Get to know Finland's new feminist sports craze: hobby-horsing
Finland's latest sports craze involves ballerina-like leaps, expertly executed jumps, a strong dose of athleticism — and a fake horse head.
Hobby-horsing, a sport made up mostly of Finnish teen girls, mimics traditional equestrian events, such as show jumping and dressage. But rather than ride an actual horse, competitors straddle a horse head on a long stick, replete with glued-on eyes and manes.
The sport has spawned a social media subculture among young Finns, the Associated Press reported on Sunday.
YouTube and Instagram are filled with videos and photos of hobby-horsing competitions, training videos, and horse-head making tutorials. Online discussion boards help foster a sense of community and provide a place for swapping tips.
Hobby-horsing also has a strong element of female empowerment, some riders say. Young girls are building their own scene and setting their own terms, free of strict standards and the scrutiny of official committees.
"No boys are coming and saying what we need to do, or bossing around," Alisa Aarniomaki, 20, told the AP. "I think hobby-horsing has a feministic agenda."
About 10,000 people, nearly all of them tweens and teens, are thought to be involved in Finland's hobby-horsing scene, though no official statistics exist.
Aarniomaki said she has been riding real horses since she was 10 but finds hobby-horsing to be very therapeutic. She said it's helped her navigate her parents' divorce, bullying at school, and other painful personal issues.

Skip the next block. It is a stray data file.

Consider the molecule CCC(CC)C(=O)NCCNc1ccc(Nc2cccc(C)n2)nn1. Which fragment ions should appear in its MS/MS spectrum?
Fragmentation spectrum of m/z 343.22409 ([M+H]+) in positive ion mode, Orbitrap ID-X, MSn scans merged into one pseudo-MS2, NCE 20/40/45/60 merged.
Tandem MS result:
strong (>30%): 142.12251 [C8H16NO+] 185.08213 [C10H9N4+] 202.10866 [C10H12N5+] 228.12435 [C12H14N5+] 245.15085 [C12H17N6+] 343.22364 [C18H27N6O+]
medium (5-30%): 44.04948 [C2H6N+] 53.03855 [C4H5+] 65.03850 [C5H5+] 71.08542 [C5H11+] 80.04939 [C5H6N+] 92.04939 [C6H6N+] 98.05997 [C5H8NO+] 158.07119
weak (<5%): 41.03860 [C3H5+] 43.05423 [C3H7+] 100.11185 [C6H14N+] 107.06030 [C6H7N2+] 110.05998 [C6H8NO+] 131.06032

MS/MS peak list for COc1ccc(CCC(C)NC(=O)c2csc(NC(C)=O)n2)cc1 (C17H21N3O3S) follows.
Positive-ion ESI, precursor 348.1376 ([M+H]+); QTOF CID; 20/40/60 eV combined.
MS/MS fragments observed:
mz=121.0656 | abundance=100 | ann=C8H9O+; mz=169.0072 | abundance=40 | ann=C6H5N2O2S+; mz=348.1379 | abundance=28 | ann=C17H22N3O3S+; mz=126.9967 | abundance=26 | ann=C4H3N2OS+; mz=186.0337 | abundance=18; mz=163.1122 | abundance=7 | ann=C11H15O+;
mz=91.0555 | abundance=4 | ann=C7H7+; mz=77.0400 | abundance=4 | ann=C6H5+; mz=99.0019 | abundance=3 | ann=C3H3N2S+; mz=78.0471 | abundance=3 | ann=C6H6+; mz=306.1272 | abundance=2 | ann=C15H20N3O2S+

"It has helped me a great deal that I can occasionally just go galloping into the woods with my friends," she told the AP. "It somehow balances my mind."
Although hobby-horsing thrives on the internet and eschews rigid rules, participants still compete in real-world shows. Volunteers organize regional competitions across Finland, which culminate in an annual national championship. This year's final show in late April involved about 200 competitors.
Hobby-horse haters might say this isn't a sport at all and is merely a game for children, or an equestrian version of live-action role-playing.
But proponents point out that — along with the physically demanding jumping, prancing, and running — this sport also promotes art, friendship, and discipline, the Wall Street Journal reported in March. Finland's top equestrian officials said they agree.
"We think it's simply wonderful that hobby-horsing has become a phenomenon and so popular," Fred Sundwall, the secretary general of the Equestrian Federation of Finland, told the AP.